Maybe Congress Doesn’t Want Constituents to Know Surveillance Has Spiked Under Obama?

The ACLU sued the government to get it to release the reports on how much DOJ has used Pen Registers and Trap and Trace devices to get criminal suspects’ phone and email call records.

The records show a sharp increase in the use of PR/TT requests. Of particularly note, three times as many people have had their records turned over to DOJ under Obama.

In its post on the topic, ACLU notes that whereas, under Bush, neither Congress nor the public were getting these records, Obama’s Administration has submitted the reports in timely fashion, but Congress has not released the reports.

When no reports surfaced in 2010 and 2011, the ACLU filed a FOIA request to obtain them. After our request received no response, we filed suit to enforce it.

Although the Justice Department has in the past repeatedly failed to submit the annual reports to Congress, it appears that it has now cleaned up its act. Both the 2010 and 2011 reports were submitted to Congress in compliance with the reporting requirement. Unfortunately, Congress has done nothing at all to inform the public about the federal government’s use of these invasive surveillance powers. Rather than publishing the reports online, they appear to have filed them away in an office somewhere on Capitol Hill.

This is unacceptable. Congress introduced the pen register reporting requirement in order to impose some transparency on the government’s use of a powerful surveillance tool. For democracy to function, citizens must have access to information that they need to make informed decisions—information such as how and to what extent the government is spying on their private communications. Our representatives in Congress know this, and created the reporting requirement exactly for this reason.

It shouldn’t take a FOIA lawsuit by the ACLU to force the disclosure of these valuable reports. There is nothing stopping Congress from releasing these reports, and doing so routinely. They could easily be posted online, as the ACLU has done today.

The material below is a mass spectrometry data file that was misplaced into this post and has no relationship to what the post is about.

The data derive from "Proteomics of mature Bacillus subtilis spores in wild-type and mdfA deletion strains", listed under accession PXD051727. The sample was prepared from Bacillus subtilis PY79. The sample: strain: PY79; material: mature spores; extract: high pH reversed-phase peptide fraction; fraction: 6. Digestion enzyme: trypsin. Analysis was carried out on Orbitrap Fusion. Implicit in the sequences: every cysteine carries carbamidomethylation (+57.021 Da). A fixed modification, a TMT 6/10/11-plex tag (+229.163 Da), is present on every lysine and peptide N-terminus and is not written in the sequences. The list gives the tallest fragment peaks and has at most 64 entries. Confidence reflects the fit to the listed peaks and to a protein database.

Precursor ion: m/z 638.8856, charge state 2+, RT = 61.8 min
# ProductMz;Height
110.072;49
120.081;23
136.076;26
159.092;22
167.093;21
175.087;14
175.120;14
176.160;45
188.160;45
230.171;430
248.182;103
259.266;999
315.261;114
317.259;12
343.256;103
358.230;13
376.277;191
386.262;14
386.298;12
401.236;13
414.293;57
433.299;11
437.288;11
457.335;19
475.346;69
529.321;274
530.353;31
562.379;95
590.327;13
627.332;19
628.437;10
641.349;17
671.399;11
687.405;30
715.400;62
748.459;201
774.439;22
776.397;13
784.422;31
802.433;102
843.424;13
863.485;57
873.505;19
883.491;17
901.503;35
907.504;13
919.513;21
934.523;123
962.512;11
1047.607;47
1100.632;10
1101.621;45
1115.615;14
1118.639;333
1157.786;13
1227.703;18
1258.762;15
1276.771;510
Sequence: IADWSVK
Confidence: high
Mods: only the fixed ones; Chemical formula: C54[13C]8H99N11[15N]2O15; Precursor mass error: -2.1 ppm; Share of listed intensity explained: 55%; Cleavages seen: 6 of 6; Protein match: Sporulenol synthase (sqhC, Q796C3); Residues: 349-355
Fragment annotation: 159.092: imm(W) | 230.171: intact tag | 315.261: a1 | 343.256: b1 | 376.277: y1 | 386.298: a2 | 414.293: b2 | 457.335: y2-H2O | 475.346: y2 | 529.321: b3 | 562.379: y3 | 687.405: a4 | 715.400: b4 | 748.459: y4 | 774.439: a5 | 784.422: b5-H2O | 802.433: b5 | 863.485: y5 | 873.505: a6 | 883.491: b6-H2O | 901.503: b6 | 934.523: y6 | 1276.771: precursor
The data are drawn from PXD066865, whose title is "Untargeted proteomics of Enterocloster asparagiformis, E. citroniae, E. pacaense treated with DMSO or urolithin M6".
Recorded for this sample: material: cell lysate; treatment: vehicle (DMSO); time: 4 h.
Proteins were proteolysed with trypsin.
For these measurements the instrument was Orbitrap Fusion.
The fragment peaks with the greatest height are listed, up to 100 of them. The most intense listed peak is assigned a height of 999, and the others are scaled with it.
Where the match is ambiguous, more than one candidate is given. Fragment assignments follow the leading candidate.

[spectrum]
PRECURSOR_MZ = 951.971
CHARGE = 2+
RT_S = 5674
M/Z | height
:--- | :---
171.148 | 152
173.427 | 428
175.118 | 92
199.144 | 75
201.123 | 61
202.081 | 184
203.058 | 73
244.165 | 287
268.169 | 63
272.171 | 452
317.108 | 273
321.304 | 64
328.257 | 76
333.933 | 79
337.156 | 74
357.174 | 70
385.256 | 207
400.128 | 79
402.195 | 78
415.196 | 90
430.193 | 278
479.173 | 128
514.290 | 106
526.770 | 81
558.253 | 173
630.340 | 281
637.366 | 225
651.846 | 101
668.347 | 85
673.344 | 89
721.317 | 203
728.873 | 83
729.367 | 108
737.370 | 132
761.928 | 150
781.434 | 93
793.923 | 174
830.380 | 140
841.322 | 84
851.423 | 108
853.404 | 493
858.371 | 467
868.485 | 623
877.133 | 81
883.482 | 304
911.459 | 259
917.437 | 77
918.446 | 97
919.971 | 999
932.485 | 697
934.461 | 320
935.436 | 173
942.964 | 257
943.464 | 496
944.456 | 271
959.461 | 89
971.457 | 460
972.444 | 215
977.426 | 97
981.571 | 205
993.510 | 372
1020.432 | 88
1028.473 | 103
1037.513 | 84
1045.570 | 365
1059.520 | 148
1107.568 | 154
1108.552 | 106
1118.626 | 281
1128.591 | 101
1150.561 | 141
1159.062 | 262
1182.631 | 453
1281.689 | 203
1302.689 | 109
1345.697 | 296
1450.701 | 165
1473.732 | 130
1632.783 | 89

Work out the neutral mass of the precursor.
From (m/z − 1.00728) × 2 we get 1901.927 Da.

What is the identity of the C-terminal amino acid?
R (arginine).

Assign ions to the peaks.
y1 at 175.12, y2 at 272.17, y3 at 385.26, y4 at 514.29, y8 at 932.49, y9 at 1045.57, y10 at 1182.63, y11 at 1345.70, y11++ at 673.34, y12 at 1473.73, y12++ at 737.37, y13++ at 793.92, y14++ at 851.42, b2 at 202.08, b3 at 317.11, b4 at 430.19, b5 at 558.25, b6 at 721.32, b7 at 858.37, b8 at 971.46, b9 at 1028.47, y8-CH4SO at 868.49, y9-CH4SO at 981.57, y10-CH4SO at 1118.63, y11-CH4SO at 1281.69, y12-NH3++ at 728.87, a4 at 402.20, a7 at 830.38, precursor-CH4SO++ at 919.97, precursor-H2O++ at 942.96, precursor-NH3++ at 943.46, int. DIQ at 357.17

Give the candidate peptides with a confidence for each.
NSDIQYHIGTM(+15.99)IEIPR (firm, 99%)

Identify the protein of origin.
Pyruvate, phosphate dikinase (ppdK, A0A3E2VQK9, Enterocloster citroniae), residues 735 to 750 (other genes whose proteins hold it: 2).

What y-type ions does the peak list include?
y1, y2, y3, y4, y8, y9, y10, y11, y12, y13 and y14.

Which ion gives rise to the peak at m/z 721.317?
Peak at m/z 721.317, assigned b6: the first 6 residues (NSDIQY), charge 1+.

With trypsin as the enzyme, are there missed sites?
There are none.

Of course, Congress didn’t require DOJ to share this information with actual citizens; it only required DOJ share the information with Congress. Republicans have no incentive to turn over records that show Obama’s DOJ has investigated crime (in particularly the drug trafficking these records are most often used to investigate) more aggressively than Bush did. And Democrats have no incentive to show their President has trampled privacy. And given the likelihood these records are being used in creative new ways, neither party has an incentive giving people more reason to question how PR/TT are being used (I’ve long noted that their used started to rise after Bush’s illegal wiretap program got exposed, and suspect there may be a connection).

In short, Congress is complicit in hiding the extent to which increasing numbers of Americans are being surveilled by the government.

But that shouldn’t be a surprise at this point.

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10 Responses to Maybe Congress Doesn’t Want Constituents to Know Surveillance Has Spiked Under Obama?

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Emptywheel Twitterverse
emptywheel RT @avilarenata: Theresa May in UK, using anti terrorism excuse, wants a requirement for ISPs to retain data on IPs to identify users. http…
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emptywheel @stevenzzhou NSA only deleted the massive dragnet after 5 years, but has--and will--keep those chained indefinitely.
2mreplyretweetfavorite
bmaz @JustADCohen @stltoday And half expected McCulloch would welch on that.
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emptywheel @stevenzzhou Once someone is chained, they may be held indefinitely. USAF prolly would lead to MORE USPs being held like that, bc broader.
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bmaz @JustADCohen @stltoday I guess, but it was a patently absurd statement. I never took his word for anything more than he would ask.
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emptywheel An excellent time to escalate a second war, right when GOPers famous for not paying their bills take over.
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emptywheel @stevenzzhou Remember Section 215 is used for other things as well, notably financial records. They'd still be available in bulk.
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emptywheel @stevenzzhou Yes, at the individual level, rather than the programmatic level (tho JUST for phone records). Definitely better on that front.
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bmaz RT @JustADCohen: Court's reaction to prosecutor here is telling, shows disconnect, presages huge fight over records. http://t.co/FmLcHFvb3v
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bmaz @JustADCohen How could the court do that before the GJ concludes and challenges and protective motion time given? @stltoday
13mreplyretweetfavorite
emptywheel @YousefMunayyer Dunno. This is going to be someone signing big contracts w/lots of contractors. Sounds like great way to get rich.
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bmaz .@JustADCohen Why did anybody ever believe the court had already agreed to release of GJ material? @stltoday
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